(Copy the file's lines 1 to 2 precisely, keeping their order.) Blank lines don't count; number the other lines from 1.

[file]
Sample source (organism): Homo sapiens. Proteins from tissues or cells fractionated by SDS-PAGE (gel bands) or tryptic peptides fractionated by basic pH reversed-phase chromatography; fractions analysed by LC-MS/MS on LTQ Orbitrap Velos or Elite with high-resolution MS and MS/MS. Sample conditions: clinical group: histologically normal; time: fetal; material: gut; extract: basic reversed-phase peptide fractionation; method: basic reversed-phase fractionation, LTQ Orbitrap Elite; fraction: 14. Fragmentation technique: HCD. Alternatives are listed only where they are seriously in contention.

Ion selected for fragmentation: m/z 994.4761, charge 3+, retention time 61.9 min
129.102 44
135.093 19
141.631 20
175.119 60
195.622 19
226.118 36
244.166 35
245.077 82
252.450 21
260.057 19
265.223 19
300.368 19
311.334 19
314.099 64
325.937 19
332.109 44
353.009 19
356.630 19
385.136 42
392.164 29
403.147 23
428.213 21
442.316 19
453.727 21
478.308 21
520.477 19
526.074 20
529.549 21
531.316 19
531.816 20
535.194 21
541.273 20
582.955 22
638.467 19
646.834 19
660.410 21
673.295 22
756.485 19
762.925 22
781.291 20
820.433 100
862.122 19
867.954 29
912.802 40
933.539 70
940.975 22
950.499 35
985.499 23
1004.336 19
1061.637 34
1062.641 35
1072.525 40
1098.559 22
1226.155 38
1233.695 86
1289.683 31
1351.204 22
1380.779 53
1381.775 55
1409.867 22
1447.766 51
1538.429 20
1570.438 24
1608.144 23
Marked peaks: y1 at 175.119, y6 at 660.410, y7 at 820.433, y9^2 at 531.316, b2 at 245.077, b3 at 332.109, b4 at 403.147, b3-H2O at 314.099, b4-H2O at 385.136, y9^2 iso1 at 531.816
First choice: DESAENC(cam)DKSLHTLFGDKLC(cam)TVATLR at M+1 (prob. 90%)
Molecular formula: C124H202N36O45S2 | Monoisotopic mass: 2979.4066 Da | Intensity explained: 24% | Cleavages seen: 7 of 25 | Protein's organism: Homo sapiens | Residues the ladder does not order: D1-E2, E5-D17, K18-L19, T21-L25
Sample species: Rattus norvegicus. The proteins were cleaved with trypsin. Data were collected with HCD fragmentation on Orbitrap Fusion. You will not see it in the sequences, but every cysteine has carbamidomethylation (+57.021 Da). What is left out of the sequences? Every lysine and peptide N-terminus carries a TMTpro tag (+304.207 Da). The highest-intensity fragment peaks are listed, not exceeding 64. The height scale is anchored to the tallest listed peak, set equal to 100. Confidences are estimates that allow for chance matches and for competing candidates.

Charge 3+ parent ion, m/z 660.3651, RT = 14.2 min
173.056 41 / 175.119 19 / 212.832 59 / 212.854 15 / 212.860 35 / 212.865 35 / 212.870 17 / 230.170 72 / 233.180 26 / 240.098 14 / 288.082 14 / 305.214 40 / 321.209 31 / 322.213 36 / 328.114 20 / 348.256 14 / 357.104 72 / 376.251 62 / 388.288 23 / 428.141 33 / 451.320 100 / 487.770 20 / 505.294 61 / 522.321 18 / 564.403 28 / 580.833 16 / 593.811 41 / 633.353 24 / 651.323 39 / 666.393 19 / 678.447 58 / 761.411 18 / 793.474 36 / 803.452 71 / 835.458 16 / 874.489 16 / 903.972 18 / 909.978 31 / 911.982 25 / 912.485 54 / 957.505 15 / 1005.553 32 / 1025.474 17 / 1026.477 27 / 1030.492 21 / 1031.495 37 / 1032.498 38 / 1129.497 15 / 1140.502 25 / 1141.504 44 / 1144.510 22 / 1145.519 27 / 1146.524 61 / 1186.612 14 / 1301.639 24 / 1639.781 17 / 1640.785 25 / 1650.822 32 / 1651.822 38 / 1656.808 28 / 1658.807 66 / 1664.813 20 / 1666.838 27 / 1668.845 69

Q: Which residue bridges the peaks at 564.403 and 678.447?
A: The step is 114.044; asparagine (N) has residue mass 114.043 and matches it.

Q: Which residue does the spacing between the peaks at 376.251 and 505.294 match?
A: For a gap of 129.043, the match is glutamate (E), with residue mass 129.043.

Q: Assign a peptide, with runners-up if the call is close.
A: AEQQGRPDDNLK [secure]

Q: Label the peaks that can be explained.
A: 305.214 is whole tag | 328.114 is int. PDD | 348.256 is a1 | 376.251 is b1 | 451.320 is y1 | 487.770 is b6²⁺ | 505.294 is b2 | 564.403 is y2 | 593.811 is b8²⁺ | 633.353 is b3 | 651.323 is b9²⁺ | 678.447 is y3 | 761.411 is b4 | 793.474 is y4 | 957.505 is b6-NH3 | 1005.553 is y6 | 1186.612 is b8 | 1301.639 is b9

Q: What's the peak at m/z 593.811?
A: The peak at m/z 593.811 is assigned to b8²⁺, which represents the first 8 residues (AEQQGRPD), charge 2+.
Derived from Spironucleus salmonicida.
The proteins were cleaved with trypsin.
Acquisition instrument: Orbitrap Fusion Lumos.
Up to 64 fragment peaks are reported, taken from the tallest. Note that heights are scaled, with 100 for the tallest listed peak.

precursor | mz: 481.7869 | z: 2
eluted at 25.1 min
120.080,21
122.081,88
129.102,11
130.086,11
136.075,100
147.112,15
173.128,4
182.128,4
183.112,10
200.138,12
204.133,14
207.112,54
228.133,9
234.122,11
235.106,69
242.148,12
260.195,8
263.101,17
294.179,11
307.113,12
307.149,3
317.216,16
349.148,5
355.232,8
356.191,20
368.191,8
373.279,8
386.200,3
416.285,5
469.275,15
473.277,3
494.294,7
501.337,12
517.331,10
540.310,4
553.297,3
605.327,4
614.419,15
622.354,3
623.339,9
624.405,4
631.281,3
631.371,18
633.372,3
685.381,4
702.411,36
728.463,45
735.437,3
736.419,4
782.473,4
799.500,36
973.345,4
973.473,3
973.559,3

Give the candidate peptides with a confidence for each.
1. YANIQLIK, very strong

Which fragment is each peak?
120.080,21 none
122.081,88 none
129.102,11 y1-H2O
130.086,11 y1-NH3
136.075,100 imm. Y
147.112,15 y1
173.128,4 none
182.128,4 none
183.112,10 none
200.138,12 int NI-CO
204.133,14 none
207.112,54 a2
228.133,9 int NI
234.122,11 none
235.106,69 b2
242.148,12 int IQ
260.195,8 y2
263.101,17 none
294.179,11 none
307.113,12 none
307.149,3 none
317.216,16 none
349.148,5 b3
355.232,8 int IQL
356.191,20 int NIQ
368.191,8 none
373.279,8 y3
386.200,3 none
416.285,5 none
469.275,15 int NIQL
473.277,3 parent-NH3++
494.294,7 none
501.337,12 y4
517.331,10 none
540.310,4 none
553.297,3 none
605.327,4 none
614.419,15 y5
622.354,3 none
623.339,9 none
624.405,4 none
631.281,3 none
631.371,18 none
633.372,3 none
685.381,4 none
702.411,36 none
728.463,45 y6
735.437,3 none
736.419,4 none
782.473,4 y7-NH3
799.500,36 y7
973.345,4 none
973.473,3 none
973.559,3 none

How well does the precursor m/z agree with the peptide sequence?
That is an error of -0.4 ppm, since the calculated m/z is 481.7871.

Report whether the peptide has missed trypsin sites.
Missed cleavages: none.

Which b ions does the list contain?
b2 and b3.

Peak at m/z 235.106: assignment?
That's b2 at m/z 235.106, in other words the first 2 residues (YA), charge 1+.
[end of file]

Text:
Sample source (organism): Homo sapiens. Proteins from tissues or cells fractionated by SDS-PAGE (gel bands) or tryptic peptides fractionated by basic pH reversed-phase chromatography; fractions analysed by LC-MS/MS on LTQ Orbitrap Velos or Elite with high-resolution MS and MS/MS. Sample conditions: clinical group: histologically normal; time: fetal; material: gut; extract: basic reversed-phase peptide fractionation; method: basic reversed-phase fractionation, LTQ Orbitrap Elite; fraction: 14. Fragmentation technique: HCD. Alternatives are listed only where they are seriously in contention.

Ion selected for fragmentation: m/z 994.4761, charge 3+, retention time 61.9 min